Isn't that scenario an argument for agnosticism today even accepting that A and B are probably true and the IF is very big? The purpose being to leave open the possibility of it in rational culture so that if we did stumble across some abstract characteristic of the universe suggesting functionality, we might recognize it for what it is. The thing that disturbs me about atheism is it seems to close that door, to consider the point resolved, no further questions needed. And today this is not the case. Not yet. I think it's still too early in the game for atheism.

This reasoning seems skeptical to me. Am I off?

-Chaloobi

Go to Top of Page

chaloobi
SFN Regular

1620 Posts

Posted - 03/29/2007 :  08:11:03   [Permalink]  Show Profile  Send chaloobi a Yahoo! Message Send chaloobi a Private Message  Reply with Quote
quote:
Originally posted by HalfMooner

One thing I learned early on here is that, despite additional nuances that can be attached to the word "agnostic," all agnostics are atheists, though not all atheists are agnostics. All flavors of not actively believing in a god are "not theisms," thus they are "a-theisms."
Excellant. I've never thought of it like that. Maybe it's really a flaw in how I'm approaching the distinction between atheism and agnosticism. It's the reasoning of that category of atheists who are not agnostics that I'm realy hung up on.

-Chaloobi

Go to Top of Page

marfknox
SFN Die Hard

USA
3739 Posts

Posted - 03/29/2007 :  08:21:38   [Permalink]  Show Profile  Visit marfknox's Homepage  Send marfknox an AOL message Send marfknox a Private Message  Reply with Quote
What Vegeta said.

Also, what Dawkins said on an interview with Terry Gross yesterday. Listen here:http://www.npr.org/templates/story/story.php?storyId=9180871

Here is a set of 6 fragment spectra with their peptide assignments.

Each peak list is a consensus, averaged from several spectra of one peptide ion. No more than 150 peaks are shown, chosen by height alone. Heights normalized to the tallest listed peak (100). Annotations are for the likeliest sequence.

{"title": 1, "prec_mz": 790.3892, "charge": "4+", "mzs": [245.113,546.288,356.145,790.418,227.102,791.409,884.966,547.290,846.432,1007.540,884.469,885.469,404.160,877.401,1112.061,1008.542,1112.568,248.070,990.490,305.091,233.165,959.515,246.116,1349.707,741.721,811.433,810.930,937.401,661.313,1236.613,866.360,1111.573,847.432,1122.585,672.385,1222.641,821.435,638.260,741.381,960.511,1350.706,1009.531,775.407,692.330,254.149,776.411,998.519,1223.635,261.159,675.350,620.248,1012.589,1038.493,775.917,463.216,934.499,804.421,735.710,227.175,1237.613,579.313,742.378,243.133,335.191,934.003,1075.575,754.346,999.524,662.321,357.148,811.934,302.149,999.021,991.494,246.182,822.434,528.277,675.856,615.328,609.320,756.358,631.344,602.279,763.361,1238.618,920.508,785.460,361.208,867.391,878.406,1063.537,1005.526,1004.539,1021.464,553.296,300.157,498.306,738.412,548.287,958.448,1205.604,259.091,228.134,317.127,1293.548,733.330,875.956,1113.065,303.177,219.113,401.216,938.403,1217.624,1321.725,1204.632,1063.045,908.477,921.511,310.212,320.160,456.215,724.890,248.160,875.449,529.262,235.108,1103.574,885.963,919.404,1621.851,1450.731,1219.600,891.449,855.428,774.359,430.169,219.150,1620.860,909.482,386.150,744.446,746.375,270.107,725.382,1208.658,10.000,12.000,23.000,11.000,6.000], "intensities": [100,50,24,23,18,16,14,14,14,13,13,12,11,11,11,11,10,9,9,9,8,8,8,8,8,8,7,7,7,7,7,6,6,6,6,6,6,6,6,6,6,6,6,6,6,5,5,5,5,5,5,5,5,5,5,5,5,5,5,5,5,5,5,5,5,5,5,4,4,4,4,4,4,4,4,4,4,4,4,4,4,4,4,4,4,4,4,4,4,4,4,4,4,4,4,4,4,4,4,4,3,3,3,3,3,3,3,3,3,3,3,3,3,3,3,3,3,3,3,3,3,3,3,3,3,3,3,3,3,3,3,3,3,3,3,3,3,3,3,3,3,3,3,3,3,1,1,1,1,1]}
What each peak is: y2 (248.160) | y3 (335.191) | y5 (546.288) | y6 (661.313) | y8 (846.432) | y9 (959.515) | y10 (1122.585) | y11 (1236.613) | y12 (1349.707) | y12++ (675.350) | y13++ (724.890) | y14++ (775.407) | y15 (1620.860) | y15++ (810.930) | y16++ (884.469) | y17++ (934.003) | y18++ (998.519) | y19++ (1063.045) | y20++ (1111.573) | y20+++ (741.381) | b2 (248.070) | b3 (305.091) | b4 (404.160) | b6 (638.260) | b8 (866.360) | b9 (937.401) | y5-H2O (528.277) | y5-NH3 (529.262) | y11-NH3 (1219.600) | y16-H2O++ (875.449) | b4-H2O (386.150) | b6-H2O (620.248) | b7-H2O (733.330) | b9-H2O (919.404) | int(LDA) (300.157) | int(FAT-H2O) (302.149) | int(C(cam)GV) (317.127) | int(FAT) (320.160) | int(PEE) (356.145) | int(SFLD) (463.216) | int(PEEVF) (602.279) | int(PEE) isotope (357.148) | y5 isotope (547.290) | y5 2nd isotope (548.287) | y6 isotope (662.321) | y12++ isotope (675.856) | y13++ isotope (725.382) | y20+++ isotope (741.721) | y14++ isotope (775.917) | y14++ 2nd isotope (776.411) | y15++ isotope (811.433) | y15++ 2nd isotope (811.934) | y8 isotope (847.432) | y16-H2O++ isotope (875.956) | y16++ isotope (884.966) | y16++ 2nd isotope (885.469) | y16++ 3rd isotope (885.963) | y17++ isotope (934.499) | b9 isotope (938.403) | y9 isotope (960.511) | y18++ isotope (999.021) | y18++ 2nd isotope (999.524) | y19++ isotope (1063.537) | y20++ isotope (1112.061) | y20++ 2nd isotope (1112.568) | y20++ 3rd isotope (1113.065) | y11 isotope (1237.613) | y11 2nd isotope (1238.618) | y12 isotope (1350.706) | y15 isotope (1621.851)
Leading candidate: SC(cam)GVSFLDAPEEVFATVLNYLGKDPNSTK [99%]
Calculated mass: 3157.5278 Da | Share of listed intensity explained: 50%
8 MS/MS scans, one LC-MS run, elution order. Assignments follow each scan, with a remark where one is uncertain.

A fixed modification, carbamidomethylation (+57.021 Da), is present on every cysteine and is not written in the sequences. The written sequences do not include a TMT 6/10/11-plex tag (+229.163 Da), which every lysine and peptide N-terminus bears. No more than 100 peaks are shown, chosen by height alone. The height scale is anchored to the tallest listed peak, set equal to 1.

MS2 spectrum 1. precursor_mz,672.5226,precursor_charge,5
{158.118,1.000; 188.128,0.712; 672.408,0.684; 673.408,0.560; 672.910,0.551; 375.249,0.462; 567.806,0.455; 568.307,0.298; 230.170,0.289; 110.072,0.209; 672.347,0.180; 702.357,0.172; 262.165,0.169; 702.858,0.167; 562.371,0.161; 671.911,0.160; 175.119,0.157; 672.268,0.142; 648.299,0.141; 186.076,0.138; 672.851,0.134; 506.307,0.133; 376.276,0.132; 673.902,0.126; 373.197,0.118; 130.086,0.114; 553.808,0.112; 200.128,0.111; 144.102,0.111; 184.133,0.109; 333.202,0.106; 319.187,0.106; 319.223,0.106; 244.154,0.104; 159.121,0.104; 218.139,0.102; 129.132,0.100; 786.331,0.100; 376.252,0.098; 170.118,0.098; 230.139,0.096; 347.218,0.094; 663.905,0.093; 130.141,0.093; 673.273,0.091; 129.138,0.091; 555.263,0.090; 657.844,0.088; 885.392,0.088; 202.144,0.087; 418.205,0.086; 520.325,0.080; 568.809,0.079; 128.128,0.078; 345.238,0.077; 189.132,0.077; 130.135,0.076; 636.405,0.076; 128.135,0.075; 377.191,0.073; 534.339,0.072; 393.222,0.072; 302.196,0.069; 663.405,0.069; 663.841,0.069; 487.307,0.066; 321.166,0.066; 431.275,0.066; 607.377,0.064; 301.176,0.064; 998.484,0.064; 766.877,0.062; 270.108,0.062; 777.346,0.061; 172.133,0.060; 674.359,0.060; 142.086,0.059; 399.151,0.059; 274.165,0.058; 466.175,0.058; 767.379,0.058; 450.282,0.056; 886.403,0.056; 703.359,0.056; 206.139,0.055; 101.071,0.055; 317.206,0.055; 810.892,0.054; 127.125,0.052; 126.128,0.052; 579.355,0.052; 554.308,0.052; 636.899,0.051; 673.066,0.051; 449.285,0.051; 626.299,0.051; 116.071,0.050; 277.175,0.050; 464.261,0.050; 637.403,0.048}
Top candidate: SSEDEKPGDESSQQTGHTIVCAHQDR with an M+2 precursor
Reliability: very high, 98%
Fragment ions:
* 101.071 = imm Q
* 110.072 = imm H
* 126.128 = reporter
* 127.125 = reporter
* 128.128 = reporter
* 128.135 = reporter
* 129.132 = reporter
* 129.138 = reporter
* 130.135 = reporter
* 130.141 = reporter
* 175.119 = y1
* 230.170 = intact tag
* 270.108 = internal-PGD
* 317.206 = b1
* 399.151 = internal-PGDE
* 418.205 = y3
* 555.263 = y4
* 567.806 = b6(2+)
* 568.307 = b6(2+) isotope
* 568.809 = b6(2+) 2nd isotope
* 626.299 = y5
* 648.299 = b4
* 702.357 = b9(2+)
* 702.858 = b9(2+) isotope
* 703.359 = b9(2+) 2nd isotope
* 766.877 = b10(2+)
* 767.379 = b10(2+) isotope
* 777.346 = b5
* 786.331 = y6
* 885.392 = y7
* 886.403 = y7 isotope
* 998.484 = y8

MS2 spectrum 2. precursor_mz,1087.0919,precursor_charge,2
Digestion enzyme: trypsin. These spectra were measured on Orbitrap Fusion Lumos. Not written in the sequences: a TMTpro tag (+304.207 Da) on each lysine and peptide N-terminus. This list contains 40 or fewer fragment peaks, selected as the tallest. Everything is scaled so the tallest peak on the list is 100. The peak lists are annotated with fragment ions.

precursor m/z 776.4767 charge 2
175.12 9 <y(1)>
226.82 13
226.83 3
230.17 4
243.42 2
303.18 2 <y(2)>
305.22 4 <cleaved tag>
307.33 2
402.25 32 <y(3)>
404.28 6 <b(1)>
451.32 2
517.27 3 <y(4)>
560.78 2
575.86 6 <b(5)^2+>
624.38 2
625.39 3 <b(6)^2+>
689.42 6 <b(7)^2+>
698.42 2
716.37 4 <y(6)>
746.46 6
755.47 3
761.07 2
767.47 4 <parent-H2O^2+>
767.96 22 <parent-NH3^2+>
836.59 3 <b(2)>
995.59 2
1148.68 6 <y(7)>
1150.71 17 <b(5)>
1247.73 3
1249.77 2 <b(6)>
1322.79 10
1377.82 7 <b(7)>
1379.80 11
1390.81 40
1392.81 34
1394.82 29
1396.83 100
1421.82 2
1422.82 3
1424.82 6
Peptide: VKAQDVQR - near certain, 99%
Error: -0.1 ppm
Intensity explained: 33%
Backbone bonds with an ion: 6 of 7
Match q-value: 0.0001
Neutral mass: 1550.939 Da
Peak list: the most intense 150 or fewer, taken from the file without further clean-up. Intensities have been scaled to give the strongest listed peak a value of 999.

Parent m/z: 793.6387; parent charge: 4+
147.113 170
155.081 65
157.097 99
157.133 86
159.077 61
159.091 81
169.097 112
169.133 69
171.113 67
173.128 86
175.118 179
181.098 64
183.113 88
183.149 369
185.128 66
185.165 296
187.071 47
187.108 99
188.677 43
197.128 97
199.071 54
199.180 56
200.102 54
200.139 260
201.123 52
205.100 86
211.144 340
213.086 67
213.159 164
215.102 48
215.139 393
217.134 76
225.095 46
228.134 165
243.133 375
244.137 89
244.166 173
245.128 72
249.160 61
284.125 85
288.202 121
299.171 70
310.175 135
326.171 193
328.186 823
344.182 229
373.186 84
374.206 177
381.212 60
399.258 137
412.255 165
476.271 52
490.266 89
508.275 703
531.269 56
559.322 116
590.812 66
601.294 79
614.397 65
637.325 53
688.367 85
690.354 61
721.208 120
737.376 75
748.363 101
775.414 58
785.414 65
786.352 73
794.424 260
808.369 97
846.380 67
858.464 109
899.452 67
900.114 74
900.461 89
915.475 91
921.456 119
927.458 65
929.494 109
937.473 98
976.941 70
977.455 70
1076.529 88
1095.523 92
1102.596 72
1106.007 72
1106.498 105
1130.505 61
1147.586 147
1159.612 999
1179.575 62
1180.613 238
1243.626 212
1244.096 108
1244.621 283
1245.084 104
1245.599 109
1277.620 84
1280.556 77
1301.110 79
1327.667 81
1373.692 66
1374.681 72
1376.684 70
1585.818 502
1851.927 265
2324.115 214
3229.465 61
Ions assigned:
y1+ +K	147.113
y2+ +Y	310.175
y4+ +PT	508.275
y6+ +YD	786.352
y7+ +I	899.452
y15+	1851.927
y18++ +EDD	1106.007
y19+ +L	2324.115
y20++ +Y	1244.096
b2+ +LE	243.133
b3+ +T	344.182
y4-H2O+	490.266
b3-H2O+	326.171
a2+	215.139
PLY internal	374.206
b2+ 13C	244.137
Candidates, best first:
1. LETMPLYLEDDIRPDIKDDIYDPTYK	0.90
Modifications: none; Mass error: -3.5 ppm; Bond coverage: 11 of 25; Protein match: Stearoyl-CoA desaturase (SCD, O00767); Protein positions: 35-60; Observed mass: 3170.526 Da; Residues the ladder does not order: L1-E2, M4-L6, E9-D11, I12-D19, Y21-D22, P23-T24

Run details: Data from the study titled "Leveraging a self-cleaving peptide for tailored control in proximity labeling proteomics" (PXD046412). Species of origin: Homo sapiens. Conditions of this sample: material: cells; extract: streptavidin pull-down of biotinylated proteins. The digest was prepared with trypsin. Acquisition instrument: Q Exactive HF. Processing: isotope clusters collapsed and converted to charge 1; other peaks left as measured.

In terms of god, belief, and skepticism, I pretty much agree with everything Dawkins says in this interview. To highlight some of what he says, evolution shows us that human complexity and sentience evolved over a great deal of time, slowly and bit by bit. Given that simpler explanations are most often right, the idea that there is another entity which is also intelligent and sentient, but which did not evolve, but rather, just is, is rather silly to postulate. In addition to that, if a god made the universe and life, and did it though evolution and the laws of physics, given what we know so far, this deity sure decided to use a method of creation that looks as if it never needed a creator in the first place.


"Too much certainty and clarity could lead to cruel intolerance" -Karen Armstrong

Check out my art store: http://www.marfknox.etsy.com

Go to Top of Page

BigPapaSmurf
SFN Die Hard

3192 Posts

Posted - 03/29/2007 :  10:08:39   [Permalink]  Show Profile Send BigPapaSmurf a Private Message  Reply with Quote